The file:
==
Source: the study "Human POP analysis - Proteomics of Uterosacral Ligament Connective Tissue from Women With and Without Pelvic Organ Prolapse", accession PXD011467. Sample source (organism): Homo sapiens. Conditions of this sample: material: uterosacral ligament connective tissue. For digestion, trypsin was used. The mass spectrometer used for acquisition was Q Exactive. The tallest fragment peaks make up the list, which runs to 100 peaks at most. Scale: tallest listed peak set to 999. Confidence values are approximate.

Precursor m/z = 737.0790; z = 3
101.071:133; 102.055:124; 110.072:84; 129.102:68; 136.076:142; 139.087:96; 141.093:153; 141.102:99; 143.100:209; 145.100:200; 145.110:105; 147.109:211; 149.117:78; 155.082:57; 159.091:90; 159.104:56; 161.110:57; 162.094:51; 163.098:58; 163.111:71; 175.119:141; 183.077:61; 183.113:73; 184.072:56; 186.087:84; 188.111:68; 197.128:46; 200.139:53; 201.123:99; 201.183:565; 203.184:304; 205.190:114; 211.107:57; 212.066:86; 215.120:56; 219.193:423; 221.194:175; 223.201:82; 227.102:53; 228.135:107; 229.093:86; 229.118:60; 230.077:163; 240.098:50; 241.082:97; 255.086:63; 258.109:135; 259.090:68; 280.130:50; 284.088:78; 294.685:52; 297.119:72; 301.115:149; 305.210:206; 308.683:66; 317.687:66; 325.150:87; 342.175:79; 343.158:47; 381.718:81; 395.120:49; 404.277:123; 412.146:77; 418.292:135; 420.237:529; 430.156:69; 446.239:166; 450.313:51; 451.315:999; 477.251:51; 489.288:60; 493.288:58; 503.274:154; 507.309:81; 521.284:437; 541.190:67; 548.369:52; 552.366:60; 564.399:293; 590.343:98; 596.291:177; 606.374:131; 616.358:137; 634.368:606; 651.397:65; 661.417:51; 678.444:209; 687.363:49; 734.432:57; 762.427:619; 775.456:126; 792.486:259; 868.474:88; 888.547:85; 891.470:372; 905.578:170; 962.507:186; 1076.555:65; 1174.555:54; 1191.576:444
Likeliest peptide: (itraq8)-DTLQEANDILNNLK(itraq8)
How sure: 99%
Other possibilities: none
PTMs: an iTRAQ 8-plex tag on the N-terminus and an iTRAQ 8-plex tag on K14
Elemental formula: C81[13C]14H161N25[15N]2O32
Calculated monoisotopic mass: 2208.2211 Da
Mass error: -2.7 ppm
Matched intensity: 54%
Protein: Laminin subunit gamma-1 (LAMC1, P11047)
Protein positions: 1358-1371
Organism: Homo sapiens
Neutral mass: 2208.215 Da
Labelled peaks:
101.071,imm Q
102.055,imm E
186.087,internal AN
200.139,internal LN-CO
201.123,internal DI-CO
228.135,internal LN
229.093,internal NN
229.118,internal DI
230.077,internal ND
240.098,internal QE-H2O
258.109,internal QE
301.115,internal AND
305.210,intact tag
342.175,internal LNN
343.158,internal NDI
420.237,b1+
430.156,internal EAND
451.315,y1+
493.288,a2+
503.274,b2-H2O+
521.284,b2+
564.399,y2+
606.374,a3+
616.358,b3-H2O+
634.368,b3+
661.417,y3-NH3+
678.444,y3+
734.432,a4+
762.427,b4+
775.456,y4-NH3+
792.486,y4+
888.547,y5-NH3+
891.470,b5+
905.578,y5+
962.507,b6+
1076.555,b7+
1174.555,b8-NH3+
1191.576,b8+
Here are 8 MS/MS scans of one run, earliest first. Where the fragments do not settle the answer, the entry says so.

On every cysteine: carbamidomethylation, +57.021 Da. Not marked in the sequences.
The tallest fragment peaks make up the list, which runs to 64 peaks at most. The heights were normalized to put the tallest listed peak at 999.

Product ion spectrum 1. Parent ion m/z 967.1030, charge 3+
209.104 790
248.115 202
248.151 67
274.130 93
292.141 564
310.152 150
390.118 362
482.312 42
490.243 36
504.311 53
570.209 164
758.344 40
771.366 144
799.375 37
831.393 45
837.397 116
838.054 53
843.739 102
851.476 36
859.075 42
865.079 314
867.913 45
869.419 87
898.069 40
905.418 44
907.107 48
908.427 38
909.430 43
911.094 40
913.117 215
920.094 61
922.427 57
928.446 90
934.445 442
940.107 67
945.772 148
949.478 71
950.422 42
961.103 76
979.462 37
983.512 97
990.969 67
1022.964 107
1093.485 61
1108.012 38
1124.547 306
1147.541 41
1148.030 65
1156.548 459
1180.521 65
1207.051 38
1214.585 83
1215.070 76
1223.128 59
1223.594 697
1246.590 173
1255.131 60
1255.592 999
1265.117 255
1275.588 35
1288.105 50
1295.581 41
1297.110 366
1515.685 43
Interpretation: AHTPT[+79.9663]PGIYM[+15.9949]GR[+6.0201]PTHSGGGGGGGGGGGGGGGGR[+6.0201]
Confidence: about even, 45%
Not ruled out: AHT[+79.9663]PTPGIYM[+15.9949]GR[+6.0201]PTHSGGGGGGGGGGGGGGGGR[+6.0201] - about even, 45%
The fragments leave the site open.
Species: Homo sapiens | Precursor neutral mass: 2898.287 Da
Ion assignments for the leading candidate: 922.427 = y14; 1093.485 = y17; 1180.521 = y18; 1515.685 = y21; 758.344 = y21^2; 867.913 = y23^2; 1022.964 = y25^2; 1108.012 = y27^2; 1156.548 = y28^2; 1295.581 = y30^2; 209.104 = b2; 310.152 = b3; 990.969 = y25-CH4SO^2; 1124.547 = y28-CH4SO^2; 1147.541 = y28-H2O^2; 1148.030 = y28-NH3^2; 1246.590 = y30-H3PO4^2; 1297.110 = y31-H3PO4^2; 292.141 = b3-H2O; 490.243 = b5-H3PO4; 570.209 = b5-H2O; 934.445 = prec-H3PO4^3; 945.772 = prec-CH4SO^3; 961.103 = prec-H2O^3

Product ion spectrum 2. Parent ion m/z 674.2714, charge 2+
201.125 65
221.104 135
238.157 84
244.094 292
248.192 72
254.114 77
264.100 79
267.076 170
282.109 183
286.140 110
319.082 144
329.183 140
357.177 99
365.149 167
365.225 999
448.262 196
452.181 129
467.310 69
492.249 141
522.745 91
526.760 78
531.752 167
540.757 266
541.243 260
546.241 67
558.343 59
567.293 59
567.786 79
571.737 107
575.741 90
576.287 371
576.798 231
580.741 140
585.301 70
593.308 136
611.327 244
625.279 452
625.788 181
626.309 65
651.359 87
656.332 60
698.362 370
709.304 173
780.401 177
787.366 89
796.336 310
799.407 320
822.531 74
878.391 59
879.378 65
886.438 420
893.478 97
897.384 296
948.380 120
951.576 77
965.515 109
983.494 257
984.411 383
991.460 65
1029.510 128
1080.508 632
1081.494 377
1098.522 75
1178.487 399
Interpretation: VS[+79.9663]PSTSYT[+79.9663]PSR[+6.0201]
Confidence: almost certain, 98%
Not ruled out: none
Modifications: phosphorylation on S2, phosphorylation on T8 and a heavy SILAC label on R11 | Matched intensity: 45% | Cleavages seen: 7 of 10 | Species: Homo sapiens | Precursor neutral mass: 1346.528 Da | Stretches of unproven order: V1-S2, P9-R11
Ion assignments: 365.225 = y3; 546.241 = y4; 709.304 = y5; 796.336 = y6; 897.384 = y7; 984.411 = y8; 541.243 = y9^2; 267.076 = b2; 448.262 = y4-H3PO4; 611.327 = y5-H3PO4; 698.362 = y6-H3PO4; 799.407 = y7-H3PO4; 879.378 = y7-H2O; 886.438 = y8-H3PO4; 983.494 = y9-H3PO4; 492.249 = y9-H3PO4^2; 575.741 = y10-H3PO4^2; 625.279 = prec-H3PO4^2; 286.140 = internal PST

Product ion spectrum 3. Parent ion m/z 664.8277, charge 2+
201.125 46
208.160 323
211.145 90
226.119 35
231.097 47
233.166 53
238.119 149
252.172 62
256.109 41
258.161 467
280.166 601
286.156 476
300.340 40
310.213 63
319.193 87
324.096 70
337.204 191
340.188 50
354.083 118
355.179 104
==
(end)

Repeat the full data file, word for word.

Source: the study "Human POP analysis - Proteomics of Uterosacral Ligament Connective Tissue from Women With and Without Pelvic Organ Prolapse", accession PXD011467. Sample source (organism): Homo sapiens. Conditions of this sample: material: uterosacral ligament connective tissue. For digestion, trypsin was used. The mass spectrometer used for acquisition was Q Exactive. The tallest fragment peaks make up the list, which runs to 100 peaks at most. Scale: tallest listed peak set to 999. Confidence values are approximate.

Precursor m/z = 737.0790; z = 3
101.071:133; 102.055:124; 110.072:84; 129.102:68; 136.076:142; 139.087:96; 141.093:153; 141.102:99; 143.100:209; 145.100:200; 145.110:105; 147.109:211; 149.117:78; 155.082:57; 159.091:90; 159.104:56; 161.110:57; 162.094:51; 163.098:58; 163.111:71; 175.119:141; 183.077:61; 183.113:73; 184.072:56; 186.087:84; 188.111:68; 197.128:46; 200.139:53; 201.123:99; 201.183:565; 203.184:304; 205.190:114; 211.107:57; 212.066:86; 215.120:56; 219.193:423; 221.194:175; 223.201:82; 227.102:53; 228.135:107; 229.093:86; 229.118:60; 230.077:163; 240.098:50; 241.082:97; 255.086:63; 258.109:135; 259.090:68; 280.130:50; 284.088:78; 294.685:52; 297.119:72; 301.115:149; 305.210:206; 308.683:66; 317.687:66; 325.150:87; 342.175:79; 343.158:47; 381.718:81; 395.120:49; 404.277:123; 412.146:77; 418.292:135; 420.237:529; 430.156:69; 446.239:166; 450.313:51; 451.315:999; 477.251:51; 489.288:60; 493.288:58; 503.274:154; 507.309:81; 521.284:437; 541.190:67; 548.369:52; 552.366:60; 564.399:293; 590.343:98; 596.291:177; 606.374:131; 616.358:137; 634.368:606; 651.397:65; 661.417:51; 678.444:209; 687.363:49; 734.432:57; 762.427:619; 775.456:126; 792.486:259; 868.474:88; 888.547:85; 891.470:372; 905.578:170; 962.507:186; 1076.555:65; 1174.555:54; 1191.576:444
Likeliest peptide: (itraq8)-DTLQEANDILNNLK(itraq8)
How sure: 99%
Other possibilities: none
PTMs: an iTRAQ 8-plex tag on the N-terminus and an iTRAQ 8-plex tag on K14
Elemental formula: C81[13C]14H161N25[15N]2O32
Calculated monoisotopic mass: 2208.2211 Da
Mass error: -2.7 ppm
Matched intensity: 54%
Protein: Laminin subunit gamma-1 (LAMC1, P11047)
Protein positions: 1358-1371
Organism: Homo sapiens
Neutral mass: 2208.215 Da
Labelled peaks:
101.071,imm Q
102.055,imm E
186.087,internal AN
200.139,internal LN-CO
201.123,internal DI-CO
228.135,internal LN
229.093,internal NN
229.118,internal DI
230.077,internal ND
240.098,internal QE-H2O
258.109,internal QE
301.115,internal AND
305.210,intact tag
342.175,internal LNN
343.158,internal NDI
420.237,b1+
430.156,internal EAND
451.315,y1+
493.288,a2+
503.274,b2-H2O+
521.284,b2+
564.399,y2+
606.374,a3+
616.358,b3-H2O+
634.368,b3+
661.417,y3-NH3+
678.444,y3+
734.432,a4+
762.427,b4+
775.456,y4-NH3+
792.486,y4+
888.547,y5-NH3+
891.470,b5+
905.578,y5+
962.507,b6+
1076.555,b7+
1174.555,b8-NH3+
1191.576,b8+
Here are 8 MS/MS scans of one run, earliest first. Where the fragments do not settle the answer, the entry says so.

On every cysteine: carbamidomethylation, +57.021 Da. Not marked in the sequences.
The tallest fragment peaks make up the list, which runs to 64 peaks at most. The heights were normalized to put the tallest listed peak at 999.

Product ion spectrum 1. Parent ion m/z 967.1030, charge 3+
209.104 790
248.115 202
248.151 67
274.130 93
292.141 564
310.152 150
390.118 362
482.312 42
490.243 36
504.311 53
570.209 164
758.344 40
771.366 144
799.375 37
831.393 45
837.397 116
838.054 53
843.739 102
851.476 36
859.075 42
865.079 314
867.913 45
869.419 87
898.069 40
905.418 44
907.107 48
908.427 38
909.430 43
911.094 40
913.117 215
920.094 61
922.427 57
928.446 90
934.445 442
940.107 67
945.772 148
949.478 71
950.422 42
961.103 76
979.462 37
983.512 97
990.969 67
1022.964 107
1093.485 61
1108.012 38
1124.547 306
1147.541 41
1148.030 65
1156.548 459
1180.521 65
1207.051 38
1214.585 83
1215.070 76
1223.128 59
1223.594 697
1246.590 173
1255.131 60
1255.592 999
1265.117 255
1275.588 35
1288.105 50
1295.581 41
1297.110 366
1515.685 43
Interpretation: AHTPT[+79.9663]PGIYM[+15.9949]GR[+6.0201]PTHSGGGGGGGGGGGGGGGGR[+6.0201]
Confidence: about even, 45%
Not ruled out: AHT[+79.9663]PTPGIYM[+15.9949]GR[+6.0201]PTHSGGGGGGGGGGGGGGGGR[+6.0201] - about even, 45%
The fragments leave the site open.
Species: Homo sapiens | Precursor neutral mass: 2898.287 Da
Ion assignments for the leading candidate: 922.427 = y14; 1093.485 = y17; 1180.521 = y18; 1515.685 = y21; 758.344 = y21^2; 867.913 = y23^2; 1022.964 = y25^2; 1108.012 = y27^2; 1156.548 = y28^2; 1295.581 = y30^2; 209.104 = b2; 310.152 = b3; 990.969 = y25-CH4SO^2; 1124.547 = y28-CH4SO^2; 1147.541 = y28-H2O^2; 1148.030 = y28-NH3^2; 1246.590 = y30-H3PO4^2; 1297.110 = y31-H3PO4^2; 292.141 = b3-H2O; 490.243 = b5-H3PO4; 570.209 = b5-H2O; 934.445 = prec-H3PO4^3; 945.772 = prec-CH4SO^3; 961.103 = prec-H2O^3

Product ion spectrum 2. Parent ion m/z 674.2714, charge 2+
201.125 65
221.104 135
238.157 84
244.094 292
248.192 72
254.114 77
264.100 79
267.076 170
282.109 183
286.140 110
319.082 144
329.183 140
357.177 99
365.149 167
365.225 999
448.262 196
452.181 129
467.310 69
492.249 141
522.745 91
526.760 78
531.752 167
540.757 266
541.243 260
546.241 67
558.343 59
567.293 59
567.786 79
571.737 107
575.741 90
576.287 371
576.798 231
580.741 140
585.301 70
593.308 136
611.327 244
625.279 452
625.788 181
626.309 65
651.359 87
656.332 60
698.362 370
709.304 173
780.401 177
787.366 89
796.336 310
799.407 320
822.531 74
878.391 59
879.378 65
886.438 420
893.478 97
897.384 296
948.380 120
951.576 77
965.515 109
983.494 257
984.411 383
991.460 65
1029.510 128
1080.508 632
1081.494 377
1098.522 75
1178.487 399
Interpretation: VS[+79.9663]PSTSYT[+79.9663]PSR[+6.0201]
Confidence: almost certain, 98%
Not ruled out: none
Modifications: phosphorylation on S2, phosphorylation on T8 and a heavy SILAC label on R11 | Matched intensity: 45% | Cleavages seen: 7 of 10 | Species: Homo sapiens | Precursor neutral mass: 1346.528 Da | Stretches of unproven order: V1-S2, P9-R11
Ion assignments: 365.225 = y3; 546.241 = y4; 709.304 = y5; 796.336 = y6; 897.384 = y7; 984.411 = y8; 541.243 = y9^2; 267.076 = b2; 448.262 = y4-H3PO4; 611.327 = y5-H3PO4; 698.362 = y6-H3PO4; 799.407 = y7-H3PO4; 879.378 = y7-H2O; 886.438 = y8-H3PO4; 983.494 = y9-H3PO4; 492.249 = y9-H3PO4^2; 575.741 = y10-H3PO4^2; 625.279 = prec-H3PO4^2; 286.140 = internal PST

Product ion spectrum 3. Parent ion m/z 664.8277, charge 2+
201.125 46
208.160 323
211.145 90
226.119 35
231.097 47
233.166 53
238.119 149
252.172 62
256.109 41
258.161 467
280.166 601
286.156 476
300.340 40
310.213 63
319.193 87
324.096 70
337.204 191
340.188 50
354.083 118
355.179 104